Speaking on condition of anonymity, a highly placed official in the Prime Minister’s Office says there are no plans in the works to further broaden the judicial advisory committees or make them more accountable to the public. The official says the next opportunity to tweak the overall system won’t likely come until a new appointment to the Supreme Court of Canada is needed and “the next one isn’t for years, unless there’s an early (unexpected) vacancy.”
On the issue of retirement, it was a comment made by former Ontario chief justice McMurtry involving his looming retirement that provided critics of the judiciary with yet another piece of evidence to add to their dossier on judges’ improper political activism. McMurtry raised the eyebrows of some Ontarians, not to mention the ire of justice reformers, when he said publicly that Associate Chief Justice Dennis O’Connor should replace him atop Ontario’s highest court. Speaking to the Western Standard , McMurtry defended his pronouncement on the grounds that O’Connor was eminently qualified. “And I’ve heard from dozens of judges who have said that they’re glad, given all of these silly rumours (about other possible replacements),” he said. “So I have no regrets.”
But McMurtry’s statement can clearly be seen as political, because it has the potential to influence a political decision – the appointment of his successor. Nevertheless, the judge, a former provincial attorney-general himself, did not feel that judges are generally becoming more political. And he said he was “quite astonished” by the findings of the Strategic Counsel poll, describing the call for elections as “very, very unfortunate.” As far as he is concerned, judges have been acting responsibly.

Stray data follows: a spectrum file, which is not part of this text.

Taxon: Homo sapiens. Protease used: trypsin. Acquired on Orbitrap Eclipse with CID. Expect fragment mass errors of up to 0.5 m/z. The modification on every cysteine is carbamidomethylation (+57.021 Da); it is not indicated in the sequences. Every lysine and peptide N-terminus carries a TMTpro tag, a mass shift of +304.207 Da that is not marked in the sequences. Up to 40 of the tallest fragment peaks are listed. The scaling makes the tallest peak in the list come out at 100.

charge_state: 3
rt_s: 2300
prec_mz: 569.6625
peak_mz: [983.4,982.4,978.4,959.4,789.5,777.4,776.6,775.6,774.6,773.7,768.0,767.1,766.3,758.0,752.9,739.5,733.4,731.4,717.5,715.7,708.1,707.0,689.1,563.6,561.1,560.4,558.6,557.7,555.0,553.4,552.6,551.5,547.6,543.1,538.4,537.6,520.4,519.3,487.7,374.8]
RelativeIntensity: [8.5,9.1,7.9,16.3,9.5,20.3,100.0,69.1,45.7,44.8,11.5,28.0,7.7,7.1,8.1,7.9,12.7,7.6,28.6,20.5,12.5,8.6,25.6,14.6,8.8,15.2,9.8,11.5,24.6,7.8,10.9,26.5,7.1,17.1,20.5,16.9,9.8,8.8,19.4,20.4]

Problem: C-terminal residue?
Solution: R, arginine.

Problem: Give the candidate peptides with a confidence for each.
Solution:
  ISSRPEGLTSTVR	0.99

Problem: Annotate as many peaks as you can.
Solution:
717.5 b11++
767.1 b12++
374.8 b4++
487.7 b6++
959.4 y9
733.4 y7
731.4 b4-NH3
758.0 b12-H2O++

That said, if Canadians want to see the courts made more accountable, they should simply call on provincial legislatures and Parliament to invoke the Charter’s “notwithstanding clause” with more regularity, McMurtry suggested. He argued that the clause (Section 33 of the Charter) gives a government the power to ignore Charter-based court rulings if it wants. This power, he believes, was quite rightly put into the Charter because of legitimate concerns that, without it, the document would allow the courts to trump the wishes of elected bodies. “I think that (is) an important mechanism which does not exist in the U.S.,” he said.
McMurtry made a good point, but given that politicians are reluctant to invoke the clause (indeed, during the 2005-06 federal election campaign, then-Liberal leader Paul Martin even suggested passing a law prohibiting its use), justice reformers say systemic changes must be made to make judges more accountable. Former Bloc Québécois MP Richard Marceau, who chaired a parliamentary sub-committee on appointments to the federal judiciary, points out that the committee’s November 2005 report contains a series of easily adoptable and widely supported recommendations to improve the judicial advisory committee system, including limiting the size of the list of candidates from which the government can choose judges. “No witness heard, or brief received, argued that Canada should continue with the status quo,” the report stated. “While prescriptions for reforming the system are varied, the feeling that some type of change was needed was universal.”
Indeed, the Strategic Counsel poll shows just how powerful and far-reaching these feelings are, just as Doug De Patie’s campaign shows how emotionally charged they can be. The people are speaking and the government would be wise to take notice.
This article was originally published in the May 21 Western Standard.